The National Park Service, Route 66 Corridor Preservation Program recently announced the recipients of the 2021 cost-share grant program, awarding Missouri State University Libraries a $7,484 grant. The generous support of the National Park Service will allow the project team to investigate the numerous musical entertainment venues along Route 66 through the Ozarks of southwest Missouri, offering a broad look at the community memory fostered by Route 66.
Southwest Missouri has a long musical tradition, and entertainment venues naturally developed along Route 66. Some live music venues were elaborate architectural statements, such as the Gillioz Theater and the Shrine Mosque in Springfield, while others were much more modest, such as dance halls, juke joints, bars, and even truck stops.
The Jewell Theater, also in Springfield and created prior to the Route 66 era, was repurposed in the post-war Fifties as the home of the Ozark Jubilee, the most successful country and western variety show to be broadcast live nationally on a weekly basis for nearly six years. A community of Route 66 travelers, musicians, and locals all enjoyed and benefitted from the venues. One example can be found in a Greater Springfield oral history interview with Irv Logan, grandson of Alberta Ellis (owner of Alberta’s Hotel). Logan remembered entertainers traveling through the region in the segregated environment that created the Chitlin Circuit. Many of these entertainers stayed at Alberta’s Hotel.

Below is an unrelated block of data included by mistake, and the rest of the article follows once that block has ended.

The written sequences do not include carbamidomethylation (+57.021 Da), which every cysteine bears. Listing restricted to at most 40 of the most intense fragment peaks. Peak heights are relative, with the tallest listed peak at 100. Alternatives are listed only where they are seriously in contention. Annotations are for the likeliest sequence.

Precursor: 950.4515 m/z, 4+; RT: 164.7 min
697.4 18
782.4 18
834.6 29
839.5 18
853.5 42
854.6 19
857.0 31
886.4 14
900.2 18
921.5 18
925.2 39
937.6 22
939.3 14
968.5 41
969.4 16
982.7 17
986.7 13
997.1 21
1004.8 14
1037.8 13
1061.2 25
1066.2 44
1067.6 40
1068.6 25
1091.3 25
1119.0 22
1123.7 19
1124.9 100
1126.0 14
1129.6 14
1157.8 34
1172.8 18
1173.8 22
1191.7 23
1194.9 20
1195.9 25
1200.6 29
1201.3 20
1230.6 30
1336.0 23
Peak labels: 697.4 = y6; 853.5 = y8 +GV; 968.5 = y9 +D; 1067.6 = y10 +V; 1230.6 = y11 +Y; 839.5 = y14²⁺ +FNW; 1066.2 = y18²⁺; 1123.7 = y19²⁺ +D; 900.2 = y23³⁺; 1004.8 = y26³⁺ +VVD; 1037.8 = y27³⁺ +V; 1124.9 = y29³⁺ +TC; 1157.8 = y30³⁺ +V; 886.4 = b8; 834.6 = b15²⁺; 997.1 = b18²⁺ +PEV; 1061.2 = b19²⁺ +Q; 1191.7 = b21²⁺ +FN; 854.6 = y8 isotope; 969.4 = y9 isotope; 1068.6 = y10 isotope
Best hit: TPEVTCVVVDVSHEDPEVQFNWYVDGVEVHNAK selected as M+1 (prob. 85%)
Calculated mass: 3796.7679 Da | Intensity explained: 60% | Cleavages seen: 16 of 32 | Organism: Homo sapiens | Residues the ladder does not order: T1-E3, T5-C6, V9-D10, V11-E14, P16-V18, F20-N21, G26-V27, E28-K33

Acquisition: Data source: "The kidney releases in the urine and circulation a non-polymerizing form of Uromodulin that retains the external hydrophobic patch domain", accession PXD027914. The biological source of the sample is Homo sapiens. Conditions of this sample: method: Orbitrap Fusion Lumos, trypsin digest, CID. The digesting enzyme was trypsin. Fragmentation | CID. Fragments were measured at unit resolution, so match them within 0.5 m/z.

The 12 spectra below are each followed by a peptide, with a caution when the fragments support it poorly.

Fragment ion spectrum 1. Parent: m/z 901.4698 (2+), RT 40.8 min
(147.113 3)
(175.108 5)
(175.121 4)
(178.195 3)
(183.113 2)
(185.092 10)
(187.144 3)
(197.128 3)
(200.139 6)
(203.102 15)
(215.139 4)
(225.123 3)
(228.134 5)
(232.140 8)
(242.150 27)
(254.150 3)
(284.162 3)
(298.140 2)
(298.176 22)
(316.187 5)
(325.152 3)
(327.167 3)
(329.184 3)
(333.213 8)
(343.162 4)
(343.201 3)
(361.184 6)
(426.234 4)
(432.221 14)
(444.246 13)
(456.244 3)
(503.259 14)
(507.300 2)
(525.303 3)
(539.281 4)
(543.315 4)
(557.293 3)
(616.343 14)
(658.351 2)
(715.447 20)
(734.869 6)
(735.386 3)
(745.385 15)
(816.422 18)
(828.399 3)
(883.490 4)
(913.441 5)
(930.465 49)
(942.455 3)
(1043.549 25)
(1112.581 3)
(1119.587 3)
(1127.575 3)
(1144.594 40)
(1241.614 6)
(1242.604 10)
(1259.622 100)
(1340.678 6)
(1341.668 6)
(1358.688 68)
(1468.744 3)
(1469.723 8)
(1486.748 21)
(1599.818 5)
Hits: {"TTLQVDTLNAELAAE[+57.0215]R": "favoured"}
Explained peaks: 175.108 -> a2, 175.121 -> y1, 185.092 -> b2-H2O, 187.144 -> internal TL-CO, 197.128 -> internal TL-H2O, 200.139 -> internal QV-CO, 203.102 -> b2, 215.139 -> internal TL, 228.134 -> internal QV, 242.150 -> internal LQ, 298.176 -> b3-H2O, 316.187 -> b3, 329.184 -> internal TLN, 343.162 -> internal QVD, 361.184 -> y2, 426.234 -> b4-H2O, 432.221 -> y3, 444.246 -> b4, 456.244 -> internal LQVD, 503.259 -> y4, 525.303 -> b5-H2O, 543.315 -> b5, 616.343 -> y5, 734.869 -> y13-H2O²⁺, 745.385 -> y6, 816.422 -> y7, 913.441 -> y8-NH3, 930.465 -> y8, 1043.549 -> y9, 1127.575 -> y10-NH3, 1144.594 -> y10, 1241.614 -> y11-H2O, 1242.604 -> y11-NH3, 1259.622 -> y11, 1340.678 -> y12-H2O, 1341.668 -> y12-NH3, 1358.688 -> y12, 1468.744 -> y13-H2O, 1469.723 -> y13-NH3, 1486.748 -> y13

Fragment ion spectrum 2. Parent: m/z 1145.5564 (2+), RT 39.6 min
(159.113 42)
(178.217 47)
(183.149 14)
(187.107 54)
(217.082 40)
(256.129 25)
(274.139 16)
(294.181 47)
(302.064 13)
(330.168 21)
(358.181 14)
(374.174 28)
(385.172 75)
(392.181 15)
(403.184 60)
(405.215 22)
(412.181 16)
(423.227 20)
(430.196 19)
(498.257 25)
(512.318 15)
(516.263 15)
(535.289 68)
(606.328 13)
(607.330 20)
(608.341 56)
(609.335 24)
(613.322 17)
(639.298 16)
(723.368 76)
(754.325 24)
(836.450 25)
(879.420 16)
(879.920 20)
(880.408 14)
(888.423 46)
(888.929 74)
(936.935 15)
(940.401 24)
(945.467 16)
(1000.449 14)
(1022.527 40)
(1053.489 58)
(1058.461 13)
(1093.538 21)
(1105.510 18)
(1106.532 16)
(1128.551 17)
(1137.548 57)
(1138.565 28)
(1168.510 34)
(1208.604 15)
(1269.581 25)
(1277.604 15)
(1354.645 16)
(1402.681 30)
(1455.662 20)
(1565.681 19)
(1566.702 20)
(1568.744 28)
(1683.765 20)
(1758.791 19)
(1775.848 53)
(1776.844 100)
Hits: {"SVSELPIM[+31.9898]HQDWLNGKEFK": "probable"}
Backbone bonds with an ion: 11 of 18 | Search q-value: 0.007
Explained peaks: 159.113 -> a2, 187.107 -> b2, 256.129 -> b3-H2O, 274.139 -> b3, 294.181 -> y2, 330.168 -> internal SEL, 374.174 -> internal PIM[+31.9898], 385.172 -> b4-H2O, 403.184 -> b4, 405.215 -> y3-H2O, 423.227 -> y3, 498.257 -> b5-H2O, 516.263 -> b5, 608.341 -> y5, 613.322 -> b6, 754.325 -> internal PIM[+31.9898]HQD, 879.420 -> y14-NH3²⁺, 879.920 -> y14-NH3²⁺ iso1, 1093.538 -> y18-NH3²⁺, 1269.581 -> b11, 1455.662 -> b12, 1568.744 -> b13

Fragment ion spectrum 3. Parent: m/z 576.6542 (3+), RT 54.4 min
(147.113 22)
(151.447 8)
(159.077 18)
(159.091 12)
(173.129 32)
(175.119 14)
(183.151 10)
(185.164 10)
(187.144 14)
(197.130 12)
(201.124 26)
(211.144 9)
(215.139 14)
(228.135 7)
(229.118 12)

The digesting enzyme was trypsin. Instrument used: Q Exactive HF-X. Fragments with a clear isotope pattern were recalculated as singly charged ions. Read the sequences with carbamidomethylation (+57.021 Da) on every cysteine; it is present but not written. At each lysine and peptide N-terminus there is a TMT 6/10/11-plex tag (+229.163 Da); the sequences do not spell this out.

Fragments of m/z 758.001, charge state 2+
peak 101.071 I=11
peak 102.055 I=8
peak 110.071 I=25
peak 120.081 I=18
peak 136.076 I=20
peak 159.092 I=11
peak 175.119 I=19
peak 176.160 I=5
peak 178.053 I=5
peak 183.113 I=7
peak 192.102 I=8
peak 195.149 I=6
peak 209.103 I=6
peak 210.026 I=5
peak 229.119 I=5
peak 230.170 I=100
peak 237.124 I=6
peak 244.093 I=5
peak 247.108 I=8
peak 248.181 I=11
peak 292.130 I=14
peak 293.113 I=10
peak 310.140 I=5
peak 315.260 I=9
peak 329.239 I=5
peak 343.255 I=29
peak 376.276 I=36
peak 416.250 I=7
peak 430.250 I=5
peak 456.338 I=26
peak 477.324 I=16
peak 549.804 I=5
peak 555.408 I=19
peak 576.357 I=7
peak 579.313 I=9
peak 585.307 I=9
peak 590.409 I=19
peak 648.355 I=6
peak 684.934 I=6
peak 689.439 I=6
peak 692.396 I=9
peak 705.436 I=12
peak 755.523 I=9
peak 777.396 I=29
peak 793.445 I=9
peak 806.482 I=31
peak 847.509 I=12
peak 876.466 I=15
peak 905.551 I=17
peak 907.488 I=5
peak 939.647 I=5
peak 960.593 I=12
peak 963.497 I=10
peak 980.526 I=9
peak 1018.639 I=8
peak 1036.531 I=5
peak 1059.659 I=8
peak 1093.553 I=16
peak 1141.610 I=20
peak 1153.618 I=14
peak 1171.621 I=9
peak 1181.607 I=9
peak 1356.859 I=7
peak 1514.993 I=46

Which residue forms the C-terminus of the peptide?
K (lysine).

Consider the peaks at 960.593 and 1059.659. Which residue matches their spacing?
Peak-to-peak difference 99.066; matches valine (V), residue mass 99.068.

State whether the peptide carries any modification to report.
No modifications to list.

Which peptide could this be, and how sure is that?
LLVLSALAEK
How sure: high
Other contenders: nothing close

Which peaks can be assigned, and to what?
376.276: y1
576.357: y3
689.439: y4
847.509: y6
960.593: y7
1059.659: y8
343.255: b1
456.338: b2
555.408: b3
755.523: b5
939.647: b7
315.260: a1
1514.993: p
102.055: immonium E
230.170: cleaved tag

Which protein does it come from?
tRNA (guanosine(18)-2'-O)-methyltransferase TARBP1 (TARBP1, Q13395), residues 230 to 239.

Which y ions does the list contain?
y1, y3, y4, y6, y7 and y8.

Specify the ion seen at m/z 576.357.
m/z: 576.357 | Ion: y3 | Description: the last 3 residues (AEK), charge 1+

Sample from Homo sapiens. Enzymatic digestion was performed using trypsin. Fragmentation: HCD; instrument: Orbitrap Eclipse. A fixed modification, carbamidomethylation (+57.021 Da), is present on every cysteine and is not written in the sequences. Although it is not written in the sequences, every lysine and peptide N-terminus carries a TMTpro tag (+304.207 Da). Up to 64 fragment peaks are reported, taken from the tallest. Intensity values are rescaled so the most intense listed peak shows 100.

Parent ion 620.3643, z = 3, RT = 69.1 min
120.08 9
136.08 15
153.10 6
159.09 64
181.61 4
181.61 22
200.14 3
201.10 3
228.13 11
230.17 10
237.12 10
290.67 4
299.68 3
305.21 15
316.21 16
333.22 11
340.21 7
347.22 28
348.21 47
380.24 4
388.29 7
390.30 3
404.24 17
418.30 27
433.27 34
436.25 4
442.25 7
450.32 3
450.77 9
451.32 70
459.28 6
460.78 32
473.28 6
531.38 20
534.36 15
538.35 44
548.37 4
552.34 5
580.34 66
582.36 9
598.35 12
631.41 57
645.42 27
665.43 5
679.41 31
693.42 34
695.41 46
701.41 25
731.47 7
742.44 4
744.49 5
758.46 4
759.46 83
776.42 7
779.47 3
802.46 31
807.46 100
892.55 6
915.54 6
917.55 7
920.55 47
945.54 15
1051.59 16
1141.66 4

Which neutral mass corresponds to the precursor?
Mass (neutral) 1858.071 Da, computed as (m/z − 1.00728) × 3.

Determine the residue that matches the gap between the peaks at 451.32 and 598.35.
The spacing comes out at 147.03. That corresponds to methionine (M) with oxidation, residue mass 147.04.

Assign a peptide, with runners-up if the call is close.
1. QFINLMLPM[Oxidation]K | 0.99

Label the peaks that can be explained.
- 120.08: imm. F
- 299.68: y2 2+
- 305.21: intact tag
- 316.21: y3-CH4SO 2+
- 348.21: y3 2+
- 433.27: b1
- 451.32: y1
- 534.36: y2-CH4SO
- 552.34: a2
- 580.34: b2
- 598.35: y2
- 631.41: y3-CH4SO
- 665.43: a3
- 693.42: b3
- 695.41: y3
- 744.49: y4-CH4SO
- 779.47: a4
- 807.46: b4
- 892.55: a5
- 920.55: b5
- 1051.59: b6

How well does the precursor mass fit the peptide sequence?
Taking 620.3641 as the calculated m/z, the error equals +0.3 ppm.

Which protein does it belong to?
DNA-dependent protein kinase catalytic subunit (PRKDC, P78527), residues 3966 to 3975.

The music and entertainment project will aid current and future generations in understanding the importance and impact of these musical entertainment venues and the connection to American culture. This project will expand on previous successful NPS funded oral history projects, such as the Greater Springfield Route 66 Oral History Project and Trucking on Route 66 oral histories, adding additional research and documentation of community memories.
The one-year project aims to identify and research venues offering live musical entertainment and conduct oral histories, which will be made available online to the general public through the MSU Libraries’ YouTube channel, providing details and context for this important aspect of Route 66 history and culture.
Research information will be available as a Route 66 Research Collection, housed in Special Collections and Archives, part of Missouri State University Libraries, and online as a Collection Guide. MSU Archivist Tracie Gieselman-France will research venues and create the Research Collection while coordinating with Special Projects Coordinator for MSU Libraries, Craig Amason, and Dean of Library Services, Tom Peters, who will provide additional research and conduct oral history interviews. Gieselman-France will serve as primary investigator for the grant.